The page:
The combination of activity and strength of association explains why genius is often associated with enthusiasm or inspiration, that is, with a kind of visionary madness; in genius the mind is (one might say) working like crazy, seeing things vividly, warming up to its task: "the fire of genius, like a divine impulse, raises the mind above itself, and by the natural influence of the imagination actuates it as if were supernaturally inspired" (EG 68). Likewise, a certain kind of enthusiasm may fuel the work of genius by raising the mind to a high degree of activity. (Gerard's discussion of this is somewhat remarkable in that it is the only discussion of enthusiasm in the Scottish Enlightenment that says unambiguously positive things about enthusiasm, at least that I know of.)
It is important to note, however, that none of this means that genius produces works that cannot be improved. This is precisely why judgment is still necessary to genius. This is as true in art as it is in science. You can have genius without good judgment, but the greatest genius requires the cultivation good judgment provides (EG 75-76):
In a man of genius, imagination can scarce take a single step, but judgment should attend it. The most luxuriant fancy stands most in need of being checked by judgment. As a rich soil produces not only the largest quantity of grain, but also the greatest profusion of such weeds as tend to choak it; so a fertile imagination, along with just and useful ideas, produces many trifling, false, and improper thoughts, which, if they be not immediately examined by reason, and speedily rejected, will over-run and obstruct the truth or the beauty which others might have produced.
Philosophers and scientists without good judgment may produce many good ideas, but they will also produce many wild hypotheses. Artists and poets without good judgment may produce many beauties, but they will also produce many bizarre improbabilities. Gerard points to a very common phenomenon: someone in the grip of invention is fired up by his own ideas, which take on a sort of brilliance, but if he sets it aside for a while and comes back to it, he finds things that were not in the best judgment, even if the work in general is still sound. Genius is not a magic faculty for attaining to truth and beauty; it just discovers the means and materials for reaching these things. Gerard points to Shakespeare's famous exuberance for an example: without being any less a result of genius, some of Shakespeare's speeches (Gerard gives as his example Midsummer Night's Dream Act III, Scene 8) are such a flood of ideas, association after association, that by the end of them you are nowhere near where you started. The first part of the speech was making a point, but the last part just gets carried away by imagination. Gerard is very critical of some Renaissance painting for the same reason: they are constantly putting things into the painting just for the sake of putting them into it. Undeniable genius, yes, but not always good judgment about what would make sense in the context of the whole painting. These examples show that where judgment is most necessary is in maintaining regularity of imagination, keeping to the point no matter how far you travel. All of this is why sketches and revisions are necessary even for geniuses: "The first sketch of every work of genius, is always very different from the finished piece" (EG 82). Even artists and scientists of extraordinary genius have to try things out and then go back and correct them. They may make it look much easiers than others can, but in the last analysis they are as much in new territory as anyone else. Their imaginations sometimes run away with them, their sense of the whole sometimes wavers, and sometimes they just don't follow through as they should. When they have good judgment, however, they can identify and correct these problems.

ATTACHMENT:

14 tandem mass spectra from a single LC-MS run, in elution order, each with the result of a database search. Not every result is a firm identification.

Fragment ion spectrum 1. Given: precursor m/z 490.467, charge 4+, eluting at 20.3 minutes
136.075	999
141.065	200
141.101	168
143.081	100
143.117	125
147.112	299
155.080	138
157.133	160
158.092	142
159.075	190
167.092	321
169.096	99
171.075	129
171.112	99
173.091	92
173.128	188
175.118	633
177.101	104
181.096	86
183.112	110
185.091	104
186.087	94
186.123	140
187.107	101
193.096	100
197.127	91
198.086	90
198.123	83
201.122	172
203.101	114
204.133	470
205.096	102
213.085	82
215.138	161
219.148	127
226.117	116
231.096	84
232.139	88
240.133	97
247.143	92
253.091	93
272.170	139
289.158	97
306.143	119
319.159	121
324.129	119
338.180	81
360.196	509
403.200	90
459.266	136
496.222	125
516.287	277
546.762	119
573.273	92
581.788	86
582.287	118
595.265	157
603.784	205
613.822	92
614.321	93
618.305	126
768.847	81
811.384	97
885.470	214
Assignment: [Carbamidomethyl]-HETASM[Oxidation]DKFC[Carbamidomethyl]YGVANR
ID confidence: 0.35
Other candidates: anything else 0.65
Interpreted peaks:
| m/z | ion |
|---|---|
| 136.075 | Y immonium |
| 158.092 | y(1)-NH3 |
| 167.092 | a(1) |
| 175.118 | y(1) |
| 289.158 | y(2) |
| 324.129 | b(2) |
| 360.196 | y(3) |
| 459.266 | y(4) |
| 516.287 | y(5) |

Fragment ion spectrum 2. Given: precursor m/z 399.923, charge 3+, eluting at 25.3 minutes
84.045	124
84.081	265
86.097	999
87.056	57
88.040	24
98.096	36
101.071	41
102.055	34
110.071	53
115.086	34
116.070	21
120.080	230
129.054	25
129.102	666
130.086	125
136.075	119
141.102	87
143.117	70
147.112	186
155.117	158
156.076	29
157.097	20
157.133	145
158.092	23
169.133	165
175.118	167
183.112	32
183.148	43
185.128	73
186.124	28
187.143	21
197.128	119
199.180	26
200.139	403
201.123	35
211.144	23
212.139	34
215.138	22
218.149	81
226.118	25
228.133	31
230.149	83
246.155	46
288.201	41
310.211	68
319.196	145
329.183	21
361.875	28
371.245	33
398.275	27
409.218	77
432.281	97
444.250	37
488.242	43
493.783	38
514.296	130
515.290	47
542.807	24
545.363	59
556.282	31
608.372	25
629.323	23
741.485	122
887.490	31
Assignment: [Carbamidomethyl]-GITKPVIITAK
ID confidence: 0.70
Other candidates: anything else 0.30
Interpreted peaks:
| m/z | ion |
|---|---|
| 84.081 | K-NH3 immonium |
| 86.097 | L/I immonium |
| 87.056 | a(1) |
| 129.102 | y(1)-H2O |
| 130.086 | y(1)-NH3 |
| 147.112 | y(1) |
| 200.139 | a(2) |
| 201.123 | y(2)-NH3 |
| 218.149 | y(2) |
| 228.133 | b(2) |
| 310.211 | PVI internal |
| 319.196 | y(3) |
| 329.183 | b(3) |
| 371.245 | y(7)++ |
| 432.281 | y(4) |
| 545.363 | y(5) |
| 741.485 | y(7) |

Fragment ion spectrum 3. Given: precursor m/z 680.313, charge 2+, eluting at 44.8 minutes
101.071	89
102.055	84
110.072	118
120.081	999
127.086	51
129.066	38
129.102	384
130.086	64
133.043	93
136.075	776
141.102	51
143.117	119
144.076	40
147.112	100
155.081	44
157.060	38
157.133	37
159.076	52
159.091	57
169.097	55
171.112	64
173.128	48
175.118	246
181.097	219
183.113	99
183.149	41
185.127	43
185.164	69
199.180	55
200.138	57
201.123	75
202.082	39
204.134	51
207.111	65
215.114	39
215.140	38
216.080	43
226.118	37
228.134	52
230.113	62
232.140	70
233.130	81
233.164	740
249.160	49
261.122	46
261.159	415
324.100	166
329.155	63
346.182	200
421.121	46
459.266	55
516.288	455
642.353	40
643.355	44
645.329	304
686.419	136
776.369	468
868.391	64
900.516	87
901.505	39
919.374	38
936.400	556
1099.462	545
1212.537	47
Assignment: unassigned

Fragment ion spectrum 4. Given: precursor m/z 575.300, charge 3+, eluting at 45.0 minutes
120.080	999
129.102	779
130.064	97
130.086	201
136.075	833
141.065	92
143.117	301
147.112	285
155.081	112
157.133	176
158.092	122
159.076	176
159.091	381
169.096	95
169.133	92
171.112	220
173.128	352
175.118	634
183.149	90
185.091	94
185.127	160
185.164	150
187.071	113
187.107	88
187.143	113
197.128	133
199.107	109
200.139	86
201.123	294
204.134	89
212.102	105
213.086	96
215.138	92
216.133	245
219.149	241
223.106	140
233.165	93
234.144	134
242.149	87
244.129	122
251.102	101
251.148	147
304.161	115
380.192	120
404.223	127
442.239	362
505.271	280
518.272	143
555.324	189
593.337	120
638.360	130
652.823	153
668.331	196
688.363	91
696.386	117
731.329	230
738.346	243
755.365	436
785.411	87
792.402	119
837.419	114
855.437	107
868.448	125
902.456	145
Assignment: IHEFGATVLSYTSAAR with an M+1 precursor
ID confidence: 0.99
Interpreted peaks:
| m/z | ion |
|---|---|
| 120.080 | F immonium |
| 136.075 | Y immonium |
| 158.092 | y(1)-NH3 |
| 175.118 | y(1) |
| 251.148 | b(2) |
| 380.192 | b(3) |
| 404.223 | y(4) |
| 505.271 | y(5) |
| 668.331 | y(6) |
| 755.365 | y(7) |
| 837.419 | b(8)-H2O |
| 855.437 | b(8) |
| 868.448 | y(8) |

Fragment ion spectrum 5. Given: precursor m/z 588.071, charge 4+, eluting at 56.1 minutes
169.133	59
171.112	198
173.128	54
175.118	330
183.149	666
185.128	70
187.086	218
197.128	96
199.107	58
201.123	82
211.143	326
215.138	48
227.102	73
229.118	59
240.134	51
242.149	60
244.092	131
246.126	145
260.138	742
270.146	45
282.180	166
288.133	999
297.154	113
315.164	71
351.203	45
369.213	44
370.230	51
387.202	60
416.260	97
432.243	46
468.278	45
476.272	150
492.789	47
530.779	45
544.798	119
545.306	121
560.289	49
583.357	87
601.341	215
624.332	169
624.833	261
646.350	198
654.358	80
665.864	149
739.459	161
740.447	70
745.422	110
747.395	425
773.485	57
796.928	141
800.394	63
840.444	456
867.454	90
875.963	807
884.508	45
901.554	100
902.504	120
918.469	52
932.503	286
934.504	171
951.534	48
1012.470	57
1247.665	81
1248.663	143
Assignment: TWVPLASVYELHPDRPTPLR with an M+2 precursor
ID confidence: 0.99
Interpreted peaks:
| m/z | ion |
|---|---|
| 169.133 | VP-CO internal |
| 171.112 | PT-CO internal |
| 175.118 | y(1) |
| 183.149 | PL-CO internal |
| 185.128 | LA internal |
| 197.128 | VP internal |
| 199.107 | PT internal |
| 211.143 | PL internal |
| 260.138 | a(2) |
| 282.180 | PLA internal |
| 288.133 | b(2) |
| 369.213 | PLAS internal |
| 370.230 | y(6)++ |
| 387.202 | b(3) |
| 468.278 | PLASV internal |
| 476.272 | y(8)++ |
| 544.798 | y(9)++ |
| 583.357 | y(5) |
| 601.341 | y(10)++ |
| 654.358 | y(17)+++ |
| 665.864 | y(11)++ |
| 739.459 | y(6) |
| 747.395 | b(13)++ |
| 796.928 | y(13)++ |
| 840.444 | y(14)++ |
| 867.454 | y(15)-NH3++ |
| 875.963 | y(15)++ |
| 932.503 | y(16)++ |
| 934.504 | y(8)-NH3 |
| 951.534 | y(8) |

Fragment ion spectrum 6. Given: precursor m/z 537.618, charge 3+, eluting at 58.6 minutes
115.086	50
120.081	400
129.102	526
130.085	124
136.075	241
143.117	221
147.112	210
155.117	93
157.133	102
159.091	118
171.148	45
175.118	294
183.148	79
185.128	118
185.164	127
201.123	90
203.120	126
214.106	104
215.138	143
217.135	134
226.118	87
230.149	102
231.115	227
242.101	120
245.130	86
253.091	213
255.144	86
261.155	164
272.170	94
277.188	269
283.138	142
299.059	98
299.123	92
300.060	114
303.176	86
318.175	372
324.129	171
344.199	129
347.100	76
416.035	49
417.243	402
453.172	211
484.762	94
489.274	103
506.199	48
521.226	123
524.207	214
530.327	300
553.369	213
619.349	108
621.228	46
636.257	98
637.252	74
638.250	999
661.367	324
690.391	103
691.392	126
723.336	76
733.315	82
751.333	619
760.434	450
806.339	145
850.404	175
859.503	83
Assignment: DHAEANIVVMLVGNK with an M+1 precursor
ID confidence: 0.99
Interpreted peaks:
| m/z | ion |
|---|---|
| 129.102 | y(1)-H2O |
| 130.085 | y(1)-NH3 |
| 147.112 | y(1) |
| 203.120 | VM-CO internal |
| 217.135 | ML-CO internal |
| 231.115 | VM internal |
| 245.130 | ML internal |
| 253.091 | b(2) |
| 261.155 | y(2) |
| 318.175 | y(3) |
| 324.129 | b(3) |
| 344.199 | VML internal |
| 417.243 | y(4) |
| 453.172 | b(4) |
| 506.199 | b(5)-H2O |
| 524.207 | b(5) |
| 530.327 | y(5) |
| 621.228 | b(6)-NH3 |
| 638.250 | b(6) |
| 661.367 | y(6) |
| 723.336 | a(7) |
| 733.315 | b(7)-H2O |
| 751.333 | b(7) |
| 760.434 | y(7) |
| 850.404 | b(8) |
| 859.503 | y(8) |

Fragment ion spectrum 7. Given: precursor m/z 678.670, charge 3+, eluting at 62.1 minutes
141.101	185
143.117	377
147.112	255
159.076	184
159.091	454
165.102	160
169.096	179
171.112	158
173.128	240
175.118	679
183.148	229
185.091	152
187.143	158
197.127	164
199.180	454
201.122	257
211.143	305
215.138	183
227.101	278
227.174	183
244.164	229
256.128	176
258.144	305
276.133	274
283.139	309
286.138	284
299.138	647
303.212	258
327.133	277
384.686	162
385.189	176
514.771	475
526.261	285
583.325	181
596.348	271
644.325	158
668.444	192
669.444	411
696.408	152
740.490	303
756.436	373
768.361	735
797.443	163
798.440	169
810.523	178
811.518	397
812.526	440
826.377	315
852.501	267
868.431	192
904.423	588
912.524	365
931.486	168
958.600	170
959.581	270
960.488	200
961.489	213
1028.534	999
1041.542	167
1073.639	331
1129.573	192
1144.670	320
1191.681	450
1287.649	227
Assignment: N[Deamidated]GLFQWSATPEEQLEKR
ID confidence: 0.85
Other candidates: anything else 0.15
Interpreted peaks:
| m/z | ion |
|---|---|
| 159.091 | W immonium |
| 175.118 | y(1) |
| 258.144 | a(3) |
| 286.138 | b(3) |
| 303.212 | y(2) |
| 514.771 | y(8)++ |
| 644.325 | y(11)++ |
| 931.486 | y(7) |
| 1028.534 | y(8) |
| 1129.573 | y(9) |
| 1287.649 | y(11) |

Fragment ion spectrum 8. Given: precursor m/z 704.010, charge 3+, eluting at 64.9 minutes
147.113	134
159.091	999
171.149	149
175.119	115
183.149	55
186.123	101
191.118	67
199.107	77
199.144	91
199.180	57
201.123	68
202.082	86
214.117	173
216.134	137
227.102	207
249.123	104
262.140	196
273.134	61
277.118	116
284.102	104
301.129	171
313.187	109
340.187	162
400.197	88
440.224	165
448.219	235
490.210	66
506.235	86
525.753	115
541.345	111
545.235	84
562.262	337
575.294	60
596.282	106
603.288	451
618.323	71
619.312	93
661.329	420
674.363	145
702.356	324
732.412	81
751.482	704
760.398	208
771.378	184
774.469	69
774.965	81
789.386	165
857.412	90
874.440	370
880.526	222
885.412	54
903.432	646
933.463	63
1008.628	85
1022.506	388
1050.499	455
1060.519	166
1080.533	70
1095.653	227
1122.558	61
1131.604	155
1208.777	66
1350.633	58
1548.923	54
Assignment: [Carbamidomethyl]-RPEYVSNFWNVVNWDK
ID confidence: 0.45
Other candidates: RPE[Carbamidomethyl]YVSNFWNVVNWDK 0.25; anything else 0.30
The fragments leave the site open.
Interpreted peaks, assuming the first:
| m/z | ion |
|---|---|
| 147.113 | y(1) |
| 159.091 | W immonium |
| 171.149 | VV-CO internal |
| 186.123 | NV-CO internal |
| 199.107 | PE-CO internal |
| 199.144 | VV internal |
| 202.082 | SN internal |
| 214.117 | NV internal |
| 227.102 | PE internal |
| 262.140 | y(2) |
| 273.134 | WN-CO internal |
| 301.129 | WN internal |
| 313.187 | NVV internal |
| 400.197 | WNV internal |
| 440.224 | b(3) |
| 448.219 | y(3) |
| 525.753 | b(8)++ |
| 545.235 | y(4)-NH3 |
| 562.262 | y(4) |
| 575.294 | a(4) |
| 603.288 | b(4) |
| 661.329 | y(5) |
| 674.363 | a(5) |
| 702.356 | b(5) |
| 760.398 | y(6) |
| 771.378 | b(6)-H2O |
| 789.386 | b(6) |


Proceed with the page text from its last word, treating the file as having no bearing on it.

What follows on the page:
Judgment also does something else for genius: it discovers relations that can provide material to genius. When judgment surveys what genius has produced, it can often find relationships that were not in view before. They are already there, at least in part, but they weren't being taken into account in the first production. Once judgment steps in, these relations can be recognized and in revision genius can now take them into account as well, leading to a new coherence and richness in the work. A scientist needs genius to come up with excellent experiments, but this will often depend on being able first to recognize the patterns in experiments that have already been done. Given this new information by judgment, genius can fill the gaps, or come up with experiments that don't rely on some potentially questionable assumption. An author needs to recognize patterns in beginning and middle in order to come up with an appropriate end. Having come up with a wide variety of images in a first draft, a poet needs good judgment to see which ones need modification in order to improve the poem.
This gives us some sense of how genius works in general, at least as Gerard argues it, but genius also exhibits an extraordinary amount of diversity, and we will discuss this in the next post in the series.